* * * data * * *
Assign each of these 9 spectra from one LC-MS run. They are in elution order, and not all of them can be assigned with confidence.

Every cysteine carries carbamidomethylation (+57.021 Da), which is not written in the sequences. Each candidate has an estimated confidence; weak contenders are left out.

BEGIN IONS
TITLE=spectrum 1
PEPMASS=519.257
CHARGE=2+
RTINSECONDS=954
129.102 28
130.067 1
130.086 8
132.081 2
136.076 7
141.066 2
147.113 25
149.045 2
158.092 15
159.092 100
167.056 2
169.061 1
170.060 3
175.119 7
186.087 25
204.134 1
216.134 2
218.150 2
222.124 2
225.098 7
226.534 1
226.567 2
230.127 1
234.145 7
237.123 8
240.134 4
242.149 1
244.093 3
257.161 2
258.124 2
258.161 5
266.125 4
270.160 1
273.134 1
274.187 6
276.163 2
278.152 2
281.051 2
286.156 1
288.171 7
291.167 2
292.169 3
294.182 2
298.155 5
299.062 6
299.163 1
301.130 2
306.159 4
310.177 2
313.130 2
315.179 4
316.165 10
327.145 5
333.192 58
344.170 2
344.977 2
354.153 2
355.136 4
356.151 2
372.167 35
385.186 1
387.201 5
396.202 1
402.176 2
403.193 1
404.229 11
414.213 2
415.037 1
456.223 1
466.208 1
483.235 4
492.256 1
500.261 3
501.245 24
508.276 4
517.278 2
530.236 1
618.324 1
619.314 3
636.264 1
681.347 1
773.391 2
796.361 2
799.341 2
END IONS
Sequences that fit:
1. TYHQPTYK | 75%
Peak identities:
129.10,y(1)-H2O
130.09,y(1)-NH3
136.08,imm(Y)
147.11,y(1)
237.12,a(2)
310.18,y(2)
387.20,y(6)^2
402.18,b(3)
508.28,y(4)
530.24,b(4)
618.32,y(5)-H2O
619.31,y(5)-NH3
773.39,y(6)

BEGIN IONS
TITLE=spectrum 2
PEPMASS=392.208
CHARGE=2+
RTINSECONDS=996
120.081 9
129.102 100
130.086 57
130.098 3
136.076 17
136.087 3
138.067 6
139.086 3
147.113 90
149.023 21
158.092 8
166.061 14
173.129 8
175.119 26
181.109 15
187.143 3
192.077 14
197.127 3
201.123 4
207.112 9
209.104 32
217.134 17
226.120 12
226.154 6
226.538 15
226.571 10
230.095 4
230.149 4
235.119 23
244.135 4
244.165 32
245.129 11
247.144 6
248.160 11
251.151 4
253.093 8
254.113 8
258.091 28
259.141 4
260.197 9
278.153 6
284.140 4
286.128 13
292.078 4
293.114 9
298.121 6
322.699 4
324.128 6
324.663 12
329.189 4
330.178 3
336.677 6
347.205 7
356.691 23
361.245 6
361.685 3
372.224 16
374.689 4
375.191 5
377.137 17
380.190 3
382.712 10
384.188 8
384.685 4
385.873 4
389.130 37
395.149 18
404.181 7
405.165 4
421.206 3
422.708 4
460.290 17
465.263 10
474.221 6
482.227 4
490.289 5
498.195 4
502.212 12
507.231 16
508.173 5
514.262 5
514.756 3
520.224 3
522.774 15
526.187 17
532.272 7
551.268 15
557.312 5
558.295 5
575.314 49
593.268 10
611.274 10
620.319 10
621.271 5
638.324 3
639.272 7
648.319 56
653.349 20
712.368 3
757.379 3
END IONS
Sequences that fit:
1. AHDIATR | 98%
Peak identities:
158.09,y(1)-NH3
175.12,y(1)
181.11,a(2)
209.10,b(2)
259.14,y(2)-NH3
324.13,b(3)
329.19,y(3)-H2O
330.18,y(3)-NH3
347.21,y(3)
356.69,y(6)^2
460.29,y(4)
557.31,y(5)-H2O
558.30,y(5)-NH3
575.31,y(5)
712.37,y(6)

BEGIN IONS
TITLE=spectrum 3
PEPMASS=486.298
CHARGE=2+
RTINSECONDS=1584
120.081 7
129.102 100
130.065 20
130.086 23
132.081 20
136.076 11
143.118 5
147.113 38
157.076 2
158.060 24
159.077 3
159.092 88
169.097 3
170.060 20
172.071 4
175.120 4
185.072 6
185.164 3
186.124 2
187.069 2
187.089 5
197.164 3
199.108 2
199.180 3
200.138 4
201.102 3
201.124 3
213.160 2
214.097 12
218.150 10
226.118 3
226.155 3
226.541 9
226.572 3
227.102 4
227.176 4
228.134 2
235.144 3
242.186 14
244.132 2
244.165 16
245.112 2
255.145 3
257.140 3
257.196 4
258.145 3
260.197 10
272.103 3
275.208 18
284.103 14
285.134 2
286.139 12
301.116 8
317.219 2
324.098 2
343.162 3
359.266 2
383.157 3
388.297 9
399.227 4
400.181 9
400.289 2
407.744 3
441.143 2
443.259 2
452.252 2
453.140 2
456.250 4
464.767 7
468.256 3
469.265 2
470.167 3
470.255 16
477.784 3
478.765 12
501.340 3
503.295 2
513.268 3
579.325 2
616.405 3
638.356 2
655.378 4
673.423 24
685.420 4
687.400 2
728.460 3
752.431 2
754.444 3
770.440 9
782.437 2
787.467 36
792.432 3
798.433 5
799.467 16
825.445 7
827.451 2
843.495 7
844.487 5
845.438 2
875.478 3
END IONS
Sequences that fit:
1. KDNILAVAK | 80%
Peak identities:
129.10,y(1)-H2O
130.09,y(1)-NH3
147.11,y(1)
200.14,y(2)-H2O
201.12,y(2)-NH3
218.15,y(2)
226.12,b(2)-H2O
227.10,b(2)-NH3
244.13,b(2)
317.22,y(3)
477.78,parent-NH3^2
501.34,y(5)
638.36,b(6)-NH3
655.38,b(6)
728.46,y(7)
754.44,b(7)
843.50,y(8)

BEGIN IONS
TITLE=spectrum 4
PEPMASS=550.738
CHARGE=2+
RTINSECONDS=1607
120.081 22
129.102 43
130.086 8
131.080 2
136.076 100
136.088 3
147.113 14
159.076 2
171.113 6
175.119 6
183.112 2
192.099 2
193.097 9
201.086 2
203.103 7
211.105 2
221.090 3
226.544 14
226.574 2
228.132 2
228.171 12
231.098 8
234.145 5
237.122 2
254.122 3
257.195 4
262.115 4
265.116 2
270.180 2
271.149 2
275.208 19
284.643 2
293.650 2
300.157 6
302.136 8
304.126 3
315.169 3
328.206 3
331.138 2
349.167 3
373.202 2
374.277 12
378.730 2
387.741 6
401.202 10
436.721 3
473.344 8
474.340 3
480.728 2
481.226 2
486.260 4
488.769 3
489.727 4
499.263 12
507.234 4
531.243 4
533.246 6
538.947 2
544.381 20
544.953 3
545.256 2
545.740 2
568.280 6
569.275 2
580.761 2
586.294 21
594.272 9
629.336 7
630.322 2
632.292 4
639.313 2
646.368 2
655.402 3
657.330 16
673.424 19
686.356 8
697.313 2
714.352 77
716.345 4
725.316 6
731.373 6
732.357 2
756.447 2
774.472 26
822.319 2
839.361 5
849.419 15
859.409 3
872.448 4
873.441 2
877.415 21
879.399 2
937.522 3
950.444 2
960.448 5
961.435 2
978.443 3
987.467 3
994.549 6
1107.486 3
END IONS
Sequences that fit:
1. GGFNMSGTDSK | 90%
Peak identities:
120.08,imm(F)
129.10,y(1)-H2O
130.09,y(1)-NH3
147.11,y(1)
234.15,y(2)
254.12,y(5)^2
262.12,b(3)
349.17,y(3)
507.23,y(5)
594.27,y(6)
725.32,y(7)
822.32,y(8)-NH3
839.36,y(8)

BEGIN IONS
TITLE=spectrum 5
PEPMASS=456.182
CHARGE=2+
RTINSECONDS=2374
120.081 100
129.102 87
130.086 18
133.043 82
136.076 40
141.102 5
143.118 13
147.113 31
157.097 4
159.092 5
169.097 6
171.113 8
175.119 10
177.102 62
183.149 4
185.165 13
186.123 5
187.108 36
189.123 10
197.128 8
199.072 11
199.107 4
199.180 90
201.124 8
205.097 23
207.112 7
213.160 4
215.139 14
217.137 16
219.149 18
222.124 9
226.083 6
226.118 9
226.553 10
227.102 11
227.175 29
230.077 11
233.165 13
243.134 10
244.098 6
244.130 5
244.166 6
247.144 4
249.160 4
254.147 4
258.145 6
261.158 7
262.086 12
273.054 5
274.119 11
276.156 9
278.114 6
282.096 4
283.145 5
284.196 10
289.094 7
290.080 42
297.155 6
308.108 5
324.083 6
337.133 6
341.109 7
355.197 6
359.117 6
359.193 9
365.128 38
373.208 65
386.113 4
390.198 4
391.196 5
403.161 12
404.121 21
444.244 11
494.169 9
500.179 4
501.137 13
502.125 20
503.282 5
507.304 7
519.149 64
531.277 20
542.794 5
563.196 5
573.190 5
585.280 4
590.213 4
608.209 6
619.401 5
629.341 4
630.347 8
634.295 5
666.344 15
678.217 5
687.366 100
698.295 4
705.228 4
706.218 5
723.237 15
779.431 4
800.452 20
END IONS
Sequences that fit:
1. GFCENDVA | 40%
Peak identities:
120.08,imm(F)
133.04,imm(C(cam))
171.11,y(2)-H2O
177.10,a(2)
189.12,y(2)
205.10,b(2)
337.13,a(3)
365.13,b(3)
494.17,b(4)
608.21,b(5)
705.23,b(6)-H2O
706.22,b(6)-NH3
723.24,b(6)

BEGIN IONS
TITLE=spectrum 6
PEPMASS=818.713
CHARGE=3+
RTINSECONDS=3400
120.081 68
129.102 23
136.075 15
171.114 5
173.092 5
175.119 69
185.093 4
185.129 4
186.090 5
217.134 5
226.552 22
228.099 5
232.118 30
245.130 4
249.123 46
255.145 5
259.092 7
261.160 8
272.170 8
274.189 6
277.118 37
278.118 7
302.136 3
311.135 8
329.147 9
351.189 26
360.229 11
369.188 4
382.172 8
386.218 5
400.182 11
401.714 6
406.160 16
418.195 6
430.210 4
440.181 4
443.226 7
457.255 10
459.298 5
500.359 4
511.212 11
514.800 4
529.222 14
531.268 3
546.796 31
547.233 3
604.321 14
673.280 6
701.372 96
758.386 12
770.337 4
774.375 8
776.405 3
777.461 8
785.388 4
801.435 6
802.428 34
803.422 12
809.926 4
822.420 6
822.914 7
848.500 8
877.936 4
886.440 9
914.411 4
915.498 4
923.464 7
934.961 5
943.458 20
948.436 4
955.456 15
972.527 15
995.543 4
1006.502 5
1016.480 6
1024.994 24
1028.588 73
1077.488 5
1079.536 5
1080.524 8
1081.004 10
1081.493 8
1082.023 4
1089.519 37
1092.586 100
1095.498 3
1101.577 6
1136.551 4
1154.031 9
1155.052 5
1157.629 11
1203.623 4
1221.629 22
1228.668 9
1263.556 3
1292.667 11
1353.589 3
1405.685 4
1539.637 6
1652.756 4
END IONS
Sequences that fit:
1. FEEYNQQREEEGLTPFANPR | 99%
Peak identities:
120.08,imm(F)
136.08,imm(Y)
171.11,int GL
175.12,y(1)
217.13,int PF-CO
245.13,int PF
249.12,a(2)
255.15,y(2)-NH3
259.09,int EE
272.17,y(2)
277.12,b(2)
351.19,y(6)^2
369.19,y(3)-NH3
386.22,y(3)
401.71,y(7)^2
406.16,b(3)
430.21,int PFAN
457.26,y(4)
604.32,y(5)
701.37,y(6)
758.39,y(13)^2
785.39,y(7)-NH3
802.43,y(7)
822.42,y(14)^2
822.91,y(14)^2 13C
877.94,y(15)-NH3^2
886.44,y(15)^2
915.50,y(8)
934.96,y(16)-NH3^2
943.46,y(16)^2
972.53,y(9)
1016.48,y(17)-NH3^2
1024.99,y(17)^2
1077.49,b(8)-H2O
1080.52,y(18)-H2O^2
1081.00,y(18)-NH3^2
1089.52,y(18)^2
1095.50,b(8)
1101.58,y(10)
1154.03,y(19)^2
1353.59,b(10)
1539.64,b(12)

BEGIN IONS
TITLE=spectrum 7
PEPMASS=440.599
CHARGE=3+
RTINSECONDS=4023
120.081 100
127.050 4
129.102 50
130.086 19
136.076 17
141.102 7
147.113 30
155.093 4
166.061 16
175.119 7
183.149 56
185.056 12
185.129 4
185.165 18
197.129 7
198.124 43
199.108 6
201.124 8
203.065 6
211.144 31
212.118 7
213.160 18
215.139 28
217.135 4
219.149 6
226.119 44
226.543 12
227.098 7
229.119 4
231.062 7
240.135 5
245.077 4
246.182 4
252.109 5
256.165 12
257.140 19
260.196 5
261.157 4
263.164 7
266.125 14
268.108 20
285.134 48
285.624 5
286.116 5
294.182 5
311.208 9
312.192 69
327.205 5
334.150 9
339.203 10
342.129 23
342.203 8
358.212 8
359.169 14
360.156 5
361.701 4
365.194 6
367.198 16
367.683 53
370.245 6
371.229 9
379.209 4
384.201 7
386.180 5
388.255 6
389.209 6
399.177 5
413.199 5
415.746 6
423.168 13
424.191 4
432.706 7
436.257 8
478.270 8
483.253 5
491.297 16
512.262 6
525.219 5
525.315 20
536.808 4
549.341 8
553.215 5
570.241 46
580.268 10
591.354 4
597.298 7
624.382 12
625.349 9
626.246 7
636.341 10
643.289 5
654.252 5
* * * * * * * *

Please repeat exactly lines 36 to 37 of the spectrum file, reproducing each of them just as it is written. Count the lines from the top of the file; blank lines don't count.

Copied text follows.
257.161 2
258.124 2